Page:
Whatever your views of the French—cheese eating surrender monkeys or the fount of all worldly sophistication—they do get some things right as demonstrated by the fact that a hospital in the city of Clermont-Ferrand is opening a wine bar for terminally-ill patients and visiting friends and family.
"The aim is to 're-humanize' patients by improving the quality of their day-to-day existence and also by giving them the pleasure of being able to offer and receive," the head of the center, Virginie Guastella, said. The drink list also includes beer, whisky and champagne, and staff working the bar will receive special training in how to deal with patients, presumably to prevent them from over indulging. If successful, the idea will be rolled out to other hospitals.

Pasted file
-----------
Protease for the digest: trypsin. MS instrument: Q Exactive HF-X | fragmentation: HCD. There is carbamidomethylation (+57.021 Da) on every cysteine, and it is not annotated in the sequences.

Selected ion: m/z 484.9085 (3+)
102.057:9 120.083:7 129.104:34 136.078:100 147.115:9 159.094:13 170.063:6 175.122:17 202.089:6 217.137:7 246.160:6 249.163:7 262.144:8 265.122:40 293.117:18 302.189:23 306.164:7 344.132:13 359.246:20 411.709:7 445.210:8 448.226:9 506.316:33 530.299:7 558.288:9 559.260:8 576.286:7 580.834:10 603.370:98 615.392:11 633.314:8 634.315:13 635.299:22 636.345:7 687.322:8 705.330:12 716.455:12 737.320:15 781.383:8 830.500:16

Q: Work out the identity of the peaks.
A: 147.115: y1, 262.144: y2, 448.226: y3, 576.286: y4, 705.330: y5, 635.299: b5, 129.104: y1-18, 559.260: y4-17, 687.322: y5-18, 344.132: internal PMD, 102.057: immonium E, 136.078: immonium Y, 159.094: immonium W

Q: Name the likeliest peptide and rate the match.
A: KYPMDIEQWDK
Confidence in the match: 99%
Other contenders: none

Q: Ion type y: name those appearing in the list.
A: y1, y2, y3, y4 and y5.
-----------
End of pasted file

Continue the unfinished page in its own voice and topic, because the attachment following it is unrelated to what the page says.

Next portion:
Given the sterile atmosphere of most hospitals, it’s a wonderfully civil gesture allowing patients a final bout of joie de vie. Meanwhile my health care compliance sources here tell me that they’ve had discussions about whether a hospital in the U.S. would need a liquor license if a doctor opens a bottle of champagne for a celebrating patient. Not quite the same thing.
The insouciant French attitude to alcohol is coming under attack, though—until recently it was the law that workers could take wine, beer or cider into work for a lunch drink or social gathering. Now the government is allowing employers to forbid their staff from boozing during working hours, another step on the road to total corporate and bureaucratic serfdom.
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